You imagine avoid the obesity and build muscle without having to do exercise? Well, scientists at the University of Washington School of Medicine in St. Louis (United States) claim to have found a new gene therapy that can do it. They have tested it on mice and it works!
The folistatina, a protein expressed in almost all animal and human tissue, was first discovered and described in the late 1980s. It was first investigated for its role as a reproductive hormone, although it was later discovered that influenced a number of cellular processes, such as muscle proliferation.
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Previous animal studies have shown that gene therapies designed to amplify folistatin expression can counteract certain degenerative muscle diseases. Thus, scientists at the University of Washington School of Medicine in St. Louis focused their new research on exploring whether this type of therapy could help treat osteoarthritis (a disease that causes wear and tear on the joints) by increasing muscle mass and reduction of metabolic inflammation related to obesity. “Obesity is the most common risk factor for osteoarthritis,” he explains to the New Atlas. Farshid Guilak, principal investigator of the study. “To have being overweight can hinder a person’s ability to exercise and fully benefit from physical therapy. “
Ideal against arthritis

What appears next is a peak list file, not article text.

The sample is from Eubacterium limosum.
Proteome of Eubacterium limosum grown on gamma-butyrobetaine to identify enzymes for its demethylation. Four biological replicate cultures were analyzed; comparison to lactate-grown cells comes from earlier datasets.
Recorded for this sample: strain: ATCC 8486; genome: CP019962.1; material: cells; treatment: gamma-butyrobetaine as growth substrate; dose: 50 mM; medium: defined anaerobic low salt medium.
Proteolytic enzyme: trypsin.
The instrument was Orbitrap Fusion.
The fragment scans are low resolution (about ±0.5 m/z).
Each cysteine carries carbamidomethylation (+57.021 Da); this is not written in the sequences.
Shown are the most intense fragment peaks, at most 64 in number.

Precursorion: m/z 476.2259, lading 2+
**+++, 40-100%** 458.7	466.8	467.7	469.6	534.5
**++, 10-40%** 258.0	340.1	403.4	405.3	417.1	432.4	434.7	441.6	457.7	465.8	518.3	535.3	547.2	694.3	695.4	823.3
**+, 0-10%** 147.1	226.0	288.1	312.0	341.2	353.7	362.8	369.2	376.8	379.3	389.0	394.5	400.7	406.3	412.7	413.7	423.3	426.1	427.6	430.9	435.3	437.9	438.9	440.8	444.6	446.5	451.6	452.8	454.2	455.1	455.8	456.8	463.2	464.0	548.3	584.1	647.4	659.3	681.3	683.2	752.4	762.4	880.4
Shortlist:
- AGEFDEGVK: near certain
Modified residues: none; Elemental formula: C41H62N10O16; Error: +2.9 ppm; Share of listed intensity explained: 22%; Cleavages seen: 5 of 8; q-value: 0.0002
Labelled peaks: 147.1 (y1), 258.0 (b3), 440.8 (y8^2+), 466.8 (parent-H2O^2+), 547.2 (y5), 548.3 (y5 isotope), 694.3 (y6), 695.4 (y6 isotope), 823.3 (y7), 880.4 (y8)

In the study, published in the scientific journal Science Advances. young mice participated who received a single gene therapy treatment designed to improve the expression of follistatin. Rodents were administered a high diet fats and the progression of osteoarthritis was observed. Animals managed build muscle mass without gaining additional weight, despite being fed a high fat diet and not exercising more than normal. Gene therapy markedly mitigated cartilage degeneration, synovial inflammation and bone remodeling related to joint injuries and osteoarthritis. “We have identified here a way to use gene therapy to build muscle quicklyGuilak says. “It had a profound effect on the mice and kept their weight under control, suggesting that a similar approach may be effective against arthritis, particularly in cases of morbid obesity.”
“We have identified here a way to use gene therapy to build muscle quickly.”
It is not the first time that folistatin gene treatment has been proposed for human therapies. It is being investigated as terapia potential for cancer, kidney diseases and cystic fibrosis. A human trial to test the safety of folistatin gene therapy for Becker muscular dystrophy (inherited disorder consisting of muscle weakness in the legs) suggested that the treatment did not generate adverse effects, although the effectiveness at this stage is unclear.
This new research suggests that folistatin gene therapy generates a series of multifactorial effects, not only influencing muscle mass, but also broad metabolic activities that somehow can counteract calorie intakes in high fat diets. This, according to Guilak, could open the way to future gene therapies in which humans could treat obesity without major dietary changes, or build muscle in subjects unable to exercise. “Something like that it could take years to develop“But we are excited about its prospects of reducing osteoarthritis-related joint damage, as well as possibly being helpful in extreme cases of obesity,” concludes Guilak.